Innovation no longer just for techno-boffins

Louise Marston, director of innovation and economic growth at Nesta, says boffins alone can no longer drive economic growth


Once upon a time, innovation meant investing in new technology – the boffin who built the better mousetrap. But that’s changing. Turning an idea into a successful offering needs the input of every part of a business. This is especially true now and businesses that want to succeed need new ideas to better meet customers’ needs.

Innovation is about much more than R&D. As many British businesses with global ambitions will attest, innovation and growth happen when you fuse technology with other skills such as creativity, marketing and design. So much so that R&D investment makes up only 13 per cent of innovation investment in the UK. The rest comes from investment in skills, design, market research, software development and organisational development.

These significant downstream co-investments are essential to commercialise and profit from innovation, whether new ideas, products, processes or ways of doing things.

Digital entrepreneurs are increasingly showing the way and embracing experimentation and “design thinking” to build innovative new businesses and products. This is all about taking an iterative, lower-risk approach, developing a minimum viable product and then using early user-feedback to refine the offering into what users really want.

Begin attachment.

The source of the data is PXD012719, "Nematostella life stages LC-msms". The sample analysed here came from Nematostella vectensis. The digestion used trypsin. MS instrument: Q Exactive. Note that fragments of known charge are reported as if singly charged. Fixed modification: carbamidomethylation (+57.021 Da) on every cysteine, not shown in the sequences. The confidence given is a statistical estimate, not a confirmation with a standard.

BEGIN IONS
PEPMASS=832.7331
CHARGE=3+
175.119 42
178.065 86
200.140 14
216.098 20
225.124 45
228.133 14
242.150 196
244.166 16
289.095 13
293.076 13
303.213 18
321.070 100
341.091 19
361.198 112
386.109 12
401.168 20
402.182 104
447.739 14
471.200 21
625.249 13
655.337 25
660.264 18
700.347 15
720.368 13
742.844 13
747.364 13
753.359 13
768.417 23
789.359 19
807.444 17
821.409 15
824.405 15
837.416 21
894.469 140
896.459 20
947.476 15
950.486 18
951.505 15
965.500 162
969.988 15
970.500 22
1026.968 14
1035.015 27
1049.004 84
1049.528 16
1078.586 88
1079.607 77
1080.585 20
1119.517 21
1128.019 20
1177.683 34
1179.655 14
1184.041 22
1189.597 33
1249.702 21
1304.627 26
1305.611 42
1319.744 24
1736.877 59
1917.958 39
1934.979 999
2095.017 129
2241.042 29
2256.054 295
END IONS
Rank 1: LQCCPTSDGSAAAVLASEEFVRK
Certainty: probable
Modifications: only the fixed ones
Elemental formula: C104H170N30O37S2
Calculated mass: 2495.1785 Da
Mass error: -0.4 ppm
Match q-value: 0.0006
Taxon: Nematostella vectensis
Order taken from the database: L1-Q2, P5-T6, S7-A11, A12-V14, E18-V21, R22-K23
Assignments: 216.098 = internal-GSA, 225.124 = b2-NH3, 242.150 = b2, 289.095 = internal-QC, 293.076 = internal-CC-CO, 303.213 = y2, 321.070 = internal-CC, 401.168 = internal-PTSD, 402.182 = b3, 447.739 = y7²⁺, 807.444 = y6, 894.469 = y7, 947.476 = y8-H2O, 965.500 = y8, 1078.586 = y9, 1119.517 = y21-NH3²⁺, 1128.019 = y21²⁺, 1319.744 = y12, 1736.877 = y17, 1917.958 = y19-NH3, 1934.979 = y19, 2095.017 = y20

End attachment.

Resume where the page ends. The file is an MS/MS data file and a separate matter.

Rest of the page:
Meanwhile in the UK’s creative industries, which account for around 10 per cent of the economy, blending art and technology is a lynchpin for success and growth by fusing cross-sector knowledge and skill-sets. In visual effects, for example, maths, physics and technology are combined to chart exactly how a building would fall, with art and design skills to bring this to life realistically.
Although innovation arguably has creative roots, the key to success is testing and learning as you go, and using available data to help you do so. For businesses to make the most of data there has to be investment in skills and perhaps even reorganisation of the workplace, particularly through empowering employees to use data to make decisions.

But despite oodles of big and open data at our fingertips, fewer than 20 per cent of companies surveyed by Nesta last year said they are data-driven, and predominantly use data and analysis when attempting to grow sales figures. This fifth is a new breed of operator – the datavores – devouring online data and innovating by monitoring and acting on the results of analysing their data.

Yes, innovation still needs boffins. But it also needs artists, scientists, researchers, developers and so on… and with them the UK’s possibilities for innovation and growth are endless.